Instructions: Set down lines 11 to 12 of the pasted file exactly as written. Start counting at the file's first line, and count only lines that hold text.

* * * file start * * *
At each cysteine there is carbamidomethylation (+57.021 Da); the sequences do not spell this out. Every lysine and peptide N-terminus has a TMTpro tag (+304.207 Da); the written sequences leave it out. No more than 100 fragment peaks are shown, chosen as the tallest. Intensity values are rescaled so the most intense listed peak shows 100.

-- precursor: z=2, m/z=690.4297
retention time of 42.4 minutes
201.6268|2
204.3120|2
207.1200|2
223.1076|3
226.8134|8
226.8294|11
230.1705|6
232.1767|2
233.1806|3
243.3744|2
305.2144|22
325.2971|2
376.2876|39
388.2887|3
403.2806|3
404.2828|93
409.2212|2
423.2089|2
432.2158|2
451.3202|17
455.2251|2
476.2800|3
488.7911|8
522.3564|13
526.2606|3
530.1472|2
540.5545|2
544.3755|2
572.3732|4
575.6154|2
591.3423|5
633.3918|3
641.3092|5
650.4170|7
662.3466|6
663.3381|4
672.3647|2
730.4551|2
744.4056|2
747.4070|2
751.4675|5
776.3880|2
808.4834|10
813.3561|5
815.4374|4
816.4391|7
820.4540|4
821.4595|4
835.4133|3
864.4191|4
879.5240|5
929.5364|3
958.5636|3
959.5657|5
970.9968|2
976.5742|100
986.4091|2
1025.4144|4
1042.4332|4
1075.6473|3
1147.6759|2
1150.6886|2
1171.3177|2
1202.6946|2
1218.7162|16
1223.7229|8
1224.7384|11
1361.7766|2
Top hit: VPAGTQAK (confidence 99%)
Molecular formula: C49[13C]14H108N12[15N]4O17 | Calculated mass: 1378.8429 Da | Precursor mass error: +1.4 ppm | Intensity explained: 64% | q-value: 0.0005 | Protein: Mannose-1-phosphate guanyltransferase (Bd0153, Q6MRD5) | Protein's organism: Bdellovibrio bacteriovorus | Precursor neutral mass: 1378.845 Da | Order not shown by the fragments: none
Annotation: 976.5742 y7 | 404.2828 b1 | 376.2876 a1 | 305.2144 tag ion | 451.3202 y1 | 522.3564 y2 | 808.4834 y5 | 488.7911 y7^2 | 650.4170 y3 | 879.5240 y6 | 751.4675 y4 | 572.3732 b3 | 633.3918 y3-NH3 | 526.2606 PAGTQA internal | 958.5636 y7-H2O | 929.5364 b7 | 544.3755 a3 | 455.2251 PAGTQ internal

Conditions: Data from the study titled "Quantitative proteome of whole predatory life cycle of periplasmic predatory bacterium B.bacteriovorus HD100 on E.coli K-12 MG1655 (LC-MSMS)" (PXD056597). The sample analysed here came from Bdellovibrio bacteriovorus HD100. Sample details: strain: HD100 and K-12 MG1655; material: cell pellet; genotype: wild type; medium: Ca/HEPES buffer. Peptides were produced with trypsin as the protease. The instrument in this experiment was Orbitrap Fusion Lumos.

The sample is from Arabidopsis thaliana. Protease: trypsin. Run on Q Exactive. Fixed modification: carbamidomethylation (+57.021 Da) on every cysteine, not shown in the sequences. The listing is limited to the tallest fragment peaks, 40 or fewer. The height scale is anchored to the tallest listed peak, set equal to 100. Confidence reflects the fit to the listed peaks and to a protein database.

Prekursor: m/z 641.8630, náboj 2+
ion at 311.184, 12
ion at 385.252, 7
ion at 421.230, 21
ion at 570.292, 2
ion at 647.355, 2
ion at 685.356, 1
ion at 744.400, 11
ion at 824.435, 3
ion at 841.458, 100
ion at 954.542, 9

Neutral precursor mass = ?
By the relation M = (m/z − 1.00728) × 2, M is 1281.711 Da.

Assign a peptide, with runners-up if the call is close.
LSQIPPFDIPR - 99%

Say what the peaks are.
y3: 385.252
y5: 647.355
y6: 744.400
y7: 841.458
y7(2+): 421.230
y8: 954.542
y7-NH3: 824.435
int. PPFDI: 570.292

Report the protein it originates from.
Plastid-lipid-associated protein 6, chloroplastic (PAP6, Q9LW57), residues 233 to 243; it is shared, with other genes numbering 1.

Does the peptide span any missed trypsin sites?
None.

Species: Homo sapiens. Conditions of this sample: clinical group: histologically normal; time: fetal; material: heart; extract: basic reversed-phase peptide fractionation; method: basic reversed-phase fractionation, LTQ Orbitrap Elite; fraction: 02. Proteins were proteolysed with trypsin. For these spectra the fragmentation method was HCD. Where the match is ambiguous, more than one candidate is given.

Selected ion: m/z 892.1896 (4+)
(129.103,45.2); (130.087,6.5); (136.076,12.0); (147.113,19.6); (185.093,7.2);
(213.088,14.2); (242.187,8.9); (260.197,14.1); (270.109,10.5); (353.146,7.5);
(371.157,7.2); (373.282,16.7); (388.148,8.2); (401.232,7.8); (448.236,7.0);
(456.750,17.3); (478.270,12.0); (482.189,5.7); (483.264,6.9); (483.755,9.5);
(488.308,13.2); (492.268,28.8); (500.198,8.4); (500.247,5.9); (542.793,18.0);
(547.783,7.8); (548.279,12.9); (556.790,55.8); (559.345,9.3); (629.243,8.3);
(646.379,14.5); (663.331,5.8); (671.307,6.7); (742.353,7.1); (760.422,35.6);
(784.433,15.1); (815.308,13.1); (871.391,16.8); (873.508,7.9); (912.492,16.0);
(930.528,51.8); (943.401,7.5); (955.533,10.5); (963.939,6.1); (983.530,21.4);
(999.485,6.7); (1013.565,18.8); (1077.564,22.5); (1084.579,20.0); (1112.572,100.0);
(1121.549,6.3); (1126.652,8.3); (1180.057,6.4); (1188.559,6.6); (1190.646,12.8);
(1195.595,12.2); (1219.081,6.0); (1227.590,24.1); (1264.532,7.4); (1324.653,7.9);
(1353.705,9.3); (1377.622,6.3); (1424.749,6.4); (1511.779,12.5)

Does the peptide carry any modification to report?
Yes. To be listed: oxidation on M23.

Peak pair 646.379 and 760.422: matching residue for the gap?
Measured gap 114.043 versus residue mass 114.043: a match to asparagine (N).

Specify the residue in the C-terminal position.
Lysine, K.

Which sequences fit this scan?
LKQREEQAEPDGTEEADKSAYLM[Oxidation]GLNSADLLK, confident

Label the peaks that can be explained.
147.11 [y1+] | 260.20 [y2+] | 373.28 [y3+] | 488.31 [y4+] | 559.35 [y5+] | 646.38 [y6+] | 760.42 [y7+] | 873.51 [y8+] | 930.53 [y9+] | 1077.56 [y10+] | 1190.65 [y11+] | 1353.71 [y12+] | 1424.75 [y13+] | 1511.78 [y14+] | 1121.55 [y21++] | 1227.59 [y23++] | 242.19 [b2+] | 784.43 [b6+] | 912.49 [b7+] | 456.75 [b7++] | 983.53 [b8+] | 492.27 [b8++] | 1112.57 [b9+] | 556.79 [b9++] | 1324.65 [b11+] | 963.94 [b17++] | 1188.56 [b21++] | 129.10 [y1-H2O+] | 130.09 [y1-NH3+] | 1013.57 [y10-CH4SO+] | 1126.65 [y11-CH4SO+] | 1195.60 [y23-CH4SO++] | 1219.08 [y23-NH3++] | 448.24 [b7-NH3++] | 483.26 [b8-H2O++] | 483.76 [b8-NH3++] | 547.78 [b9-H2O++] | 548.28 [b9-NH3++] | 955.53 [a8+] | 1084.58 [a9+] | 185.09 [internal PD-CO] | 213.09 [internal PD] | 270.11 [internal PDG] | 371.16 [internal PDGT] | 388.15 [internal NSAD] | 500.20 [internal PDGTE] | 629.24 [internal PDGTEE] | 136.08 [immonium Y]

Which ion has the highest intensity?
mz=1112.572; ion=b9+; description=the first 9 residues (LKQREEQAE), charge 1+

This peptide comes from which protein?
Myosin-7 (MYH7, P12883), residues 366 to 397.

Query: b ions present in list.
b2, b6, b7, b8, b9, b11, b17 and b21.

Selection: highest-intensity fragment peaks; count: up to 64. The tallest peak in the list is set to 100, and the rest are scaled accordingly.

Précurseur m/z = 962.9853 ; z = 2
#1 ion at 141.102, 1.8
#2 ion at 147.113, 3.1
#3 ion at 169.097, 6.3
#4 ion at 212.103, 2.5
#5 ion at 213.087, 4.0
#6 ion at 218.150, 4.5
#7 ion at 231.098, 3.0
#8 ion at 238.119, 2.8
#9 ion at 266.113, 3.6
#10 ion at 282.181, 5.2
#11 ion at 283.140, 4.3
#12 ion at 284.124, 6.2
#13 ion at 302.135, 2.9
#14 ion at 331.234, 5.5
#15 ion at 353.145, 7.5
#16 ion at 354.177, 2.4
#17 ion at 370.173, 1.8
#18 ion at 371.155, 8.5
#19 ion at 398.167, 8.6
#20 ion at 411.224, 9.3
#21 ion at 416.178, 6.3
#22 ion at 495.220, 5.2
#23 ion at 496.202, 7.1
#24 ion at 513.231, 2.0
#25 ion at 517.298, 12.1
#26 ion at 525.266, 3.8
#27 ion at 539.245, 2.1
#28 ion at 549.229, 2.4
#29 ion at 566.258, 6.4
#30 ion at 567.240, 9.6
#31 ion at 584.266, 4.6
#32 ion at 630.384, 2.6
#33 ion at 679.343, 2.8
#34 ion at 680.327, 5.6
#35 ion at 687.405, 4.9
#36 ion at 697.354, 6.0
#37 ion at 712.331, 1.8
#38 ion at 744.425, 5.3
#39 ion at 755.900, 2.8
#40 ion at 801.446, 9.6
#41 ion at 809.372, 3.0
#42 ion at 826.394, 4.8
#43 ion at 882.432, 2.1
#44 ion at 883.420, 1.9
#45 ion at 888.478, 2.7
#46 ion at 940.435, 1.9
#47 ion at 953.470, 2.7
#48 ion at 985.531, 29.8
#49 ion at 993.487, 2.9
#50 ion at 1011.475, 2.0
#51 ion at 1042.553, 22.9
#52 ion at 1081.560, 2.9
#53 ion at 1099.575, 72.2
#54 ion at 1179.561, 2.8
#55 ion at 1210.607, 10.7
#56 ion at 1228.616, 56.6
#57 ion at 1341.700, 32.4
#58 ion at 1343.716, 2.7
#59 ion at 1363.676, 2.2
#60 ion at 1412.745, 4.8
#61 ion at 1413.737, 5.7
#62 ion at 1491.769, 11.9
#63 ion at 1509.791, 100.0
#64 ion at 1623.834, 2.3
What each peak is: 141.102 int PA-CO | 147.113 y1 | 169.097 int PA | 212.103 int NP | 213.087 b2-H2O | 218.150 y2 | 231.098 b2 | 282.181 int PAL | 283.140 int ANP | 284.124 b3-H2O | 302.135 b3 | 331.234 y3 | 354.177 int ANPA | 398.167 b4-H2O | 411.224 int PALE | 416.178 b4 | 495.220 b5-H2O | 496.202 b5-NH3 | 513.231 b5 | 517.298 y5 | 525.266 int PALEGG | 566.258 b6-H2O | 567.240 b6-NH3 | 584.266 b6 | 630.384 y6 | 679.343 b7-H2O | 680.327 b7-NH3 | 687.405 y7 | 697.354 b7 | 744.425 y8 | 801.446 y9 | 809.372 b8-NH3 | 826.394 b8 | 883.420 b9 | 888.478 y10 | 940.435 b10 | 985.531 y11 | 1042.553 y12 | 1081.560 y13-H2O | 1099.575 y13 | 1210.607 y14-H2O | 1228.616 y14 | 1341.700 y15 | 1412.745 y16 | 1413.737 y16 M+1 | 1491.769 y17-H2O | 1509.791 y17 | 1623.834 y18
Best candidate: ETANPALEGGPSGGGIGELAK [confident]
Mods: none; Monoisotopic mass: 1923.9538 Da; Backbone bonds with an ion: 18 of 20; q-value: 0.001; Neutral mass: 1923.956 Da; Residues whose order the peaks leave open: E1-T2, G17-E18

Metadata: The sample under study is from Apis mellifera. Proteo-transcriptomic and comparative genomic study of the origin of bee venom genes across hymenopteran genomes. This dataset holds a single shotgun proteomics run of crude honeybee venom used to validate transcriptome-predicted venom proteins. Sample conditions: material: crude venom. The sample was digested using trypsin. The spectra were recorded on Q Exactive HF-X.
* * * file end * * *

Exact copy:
232.1767|2
233.1806|3